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I was looking for comments about SMT and got several responses. The last one looks strange:

Simultaneous multithreading, which can only be implemented on a multicore system, executes the different threads on different cores, or on different processing units on the same core ("superscalarity").

Why can SMT be implemented only on a multicore system? Hyperthreading is normally used to improve performances by filling the most possible the functional units? Not? So, it seems to me that we could have only one core with hyperthreading..

What have I not understood ? Is the term 'processing unit' referred to as 'functional unit'?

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  • $\begingroup$ You are correct. Simultaneous multithreading and hyperthreading are identical. (Hyperthreading is a marketing term that Intel invented to mean exactly the same thing. ) $\endgroup$ – Wandering Logic Jul 3 '14 at 13:50
  • $\begingroup$ @WanderingLogic Technically, Hyper-Threading (the Intel term has a hyphen and capitalization of the T, though I often used "hyperthreading") has been used as a generic term for hardware multithreading as it was applied to Itanium's Switch on Event MultiThreading. Oddly, the Many Integrated Cores series—Larrabee descendents—are not presented as using Hyper-Threading, despite supporting four threads per core. Imagine that, inconsistent use of a marketing term!☺ $\endgroup$ – Paul A. Clayton Jul 3 '14 at 14:16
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The confusion seems to be different terminology used in different sub-communities of computer science. To most computer scientists, simultaneous multithreading, is thought of as any situation in which two threads seem, to the operating system, to be physically executing in parallel. When computer architects (including the well-known textbooks by Hennessy and Patterson) use the term they are referring specifically to the technique described in the paper: Tullsen, Dean M; Eggers, Susan J; Levy, Henry M: Simultaneous Multithreading: Maximizing On-chip Parallelism, Int'l Symp Comp Arch, (ISCA-22):392-403, 1995.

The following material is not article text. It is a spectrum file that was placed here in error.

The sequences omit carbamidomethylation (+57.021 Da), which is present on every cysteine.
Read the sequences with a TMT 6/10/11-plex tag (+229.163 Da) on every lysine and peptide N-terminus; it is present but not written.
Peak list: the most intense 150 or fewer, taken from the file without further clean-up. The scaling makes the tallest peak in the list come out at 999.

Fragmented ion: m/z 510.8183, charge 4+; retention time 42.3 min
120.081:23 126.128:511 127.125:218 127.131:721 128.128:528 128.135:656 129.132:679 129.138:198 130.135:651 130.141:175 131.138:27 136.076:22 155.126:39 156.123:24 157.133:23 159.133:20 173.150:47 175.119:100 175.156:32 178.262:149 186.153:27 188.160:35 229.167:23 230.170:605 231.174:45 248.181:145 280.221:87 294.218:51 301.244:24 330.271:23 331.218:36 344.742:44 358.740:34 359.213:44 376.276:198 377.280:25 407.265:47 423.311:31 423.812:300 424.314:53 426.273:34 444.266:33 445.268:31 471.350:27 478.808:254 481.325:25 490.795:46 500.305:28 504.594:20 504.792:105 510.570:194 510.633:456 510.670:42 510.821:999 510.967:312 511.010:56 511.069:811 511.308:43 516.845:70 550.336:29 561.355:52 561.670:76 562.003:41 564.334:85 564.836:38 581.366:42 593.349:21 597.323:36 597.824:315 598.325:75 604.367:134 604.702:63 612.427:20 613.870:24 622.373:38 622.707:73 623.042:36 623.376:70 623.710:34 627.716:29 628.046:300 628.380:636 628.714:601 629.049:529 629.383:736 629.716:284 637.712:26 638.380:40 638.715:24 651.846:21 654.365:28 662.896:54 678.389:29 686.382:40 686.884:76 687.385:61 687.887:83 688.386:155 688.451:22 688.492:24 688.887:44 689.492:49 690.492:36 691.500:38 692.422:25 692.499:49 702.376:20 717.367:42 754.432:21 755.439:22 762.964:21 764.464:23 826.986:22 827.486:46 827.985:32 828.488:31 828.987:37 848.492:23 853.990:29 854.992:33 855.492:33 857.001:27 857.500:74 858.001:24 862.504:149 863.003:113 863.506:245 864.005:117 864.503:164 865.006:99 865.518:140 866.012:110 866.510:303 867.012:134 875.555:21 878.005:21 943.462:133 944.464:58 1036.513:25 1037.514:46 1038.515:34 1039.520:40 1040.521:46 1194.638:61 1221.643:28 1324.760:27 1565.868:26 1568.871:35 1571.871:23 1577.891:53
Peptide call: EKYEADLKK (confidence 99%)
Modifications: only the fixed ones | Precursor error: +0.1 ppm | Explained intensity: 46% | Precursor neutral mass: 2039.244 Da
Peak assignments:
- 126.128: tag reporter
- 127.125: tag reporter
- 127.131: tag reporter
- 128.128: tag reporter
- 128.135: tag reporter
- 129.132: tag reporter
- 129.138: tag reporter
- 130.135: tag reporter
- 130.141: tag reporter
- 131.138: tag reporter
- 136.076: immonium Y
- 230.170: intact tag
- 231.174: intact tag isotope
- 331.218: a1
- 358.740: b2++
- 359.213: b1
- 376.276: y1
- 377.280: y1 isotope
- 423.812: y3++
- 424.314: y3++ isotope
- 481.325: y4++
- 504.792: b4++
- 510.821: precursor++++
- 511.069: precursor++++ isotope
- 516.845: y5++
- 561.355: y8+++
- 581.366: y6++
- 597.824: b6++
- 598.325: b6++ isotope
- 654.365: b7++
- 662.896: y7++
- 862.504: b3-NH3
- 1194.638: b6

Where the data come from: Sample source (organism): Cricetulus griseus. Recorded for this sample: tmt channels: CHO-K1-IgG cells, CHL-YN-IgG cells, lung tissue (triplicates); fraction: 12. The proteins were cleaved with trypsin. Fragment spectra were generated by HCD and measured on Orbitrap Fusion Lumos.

That is, computer architects are specifically referring to providing two or more hardware thread contexts on the same super-scalar core, and not to simultaneously executing threads on different cores.

Hyperthreading is typically used, by computer architects, as a synonym for the same thing: providing two or more hardware thread contexts on the same physical super-scalar core. As pointed out by @PaulA.Clayton the term "Hyper-Threading" was invented by Intel as a marketing term, but Intel has sometimes used it to refer to hardware simultaneous multithreding, and sometimes to refer to coarse-grained hardware multithreading on the Itanium 2, but then does not use Hyper-Threading to describe the fine-grained hardware multithreading on the Xeon Phi.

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  • $\begingroup$ Thanks very much, this problem is being clarified, and thank you for the Wiki edit. I have a last question. Can multiple instructions of one single thread be dispatched on different functional units ? For instance onto the two parallel pipelines that we can see in the Wiki digram (the first one) ? $\endgroup$ – user7060 Jul 4 '14 at 22:57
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Hyperthreading provides multiple logical cores on a single physical core. For SMT the view of the software is important, i.e. the logical cores. Thus a single core with HT is considered a multicore system in this context.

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    $\begingroup$ Thanks @FrankW From an "OS point of view" I understand your answer. $\endgroup$ – user7060 Jul 3 '14 at 14:19
  • $\begingroup$ @WanderingLogic For Hyper-Threading, I think the interface has always been one thread per logical core (i.e., architectural state is replicated—performance counters might be an exception). Obviously, SMT does not require such replication (e.g., MIPS MT-ASE makes a distinction between thread context and logical processing element), but such was a probably a useful convenience for legacy OS support (software legacy being very important for x86). $\endgroup$ – Paul A. Clayton Jul 3 '14 at 14:21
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    $\begingroup$ @WanderingLogic While "core" may imply "physical core" to hardware folks, there is a use for a term to describe an entity that appears like a core to software (MIPS MT-ASE calls such a Virtual Processing Element [I misremembered this as "logical PE"]). "Logical core" does avoid confusion with virtual processor for systems using a hypervisor to abstract the hardware. Intel documentation uses "logical processor" but Intel uses "core" informally. ("Processor" is often used for "processor chip"—TPC uses "processor, core, thread"—so that is another source for confusion.) The terminology is a mess. $\endgroup$ – Paul A. Clayton Jul 3 '14 at 22:39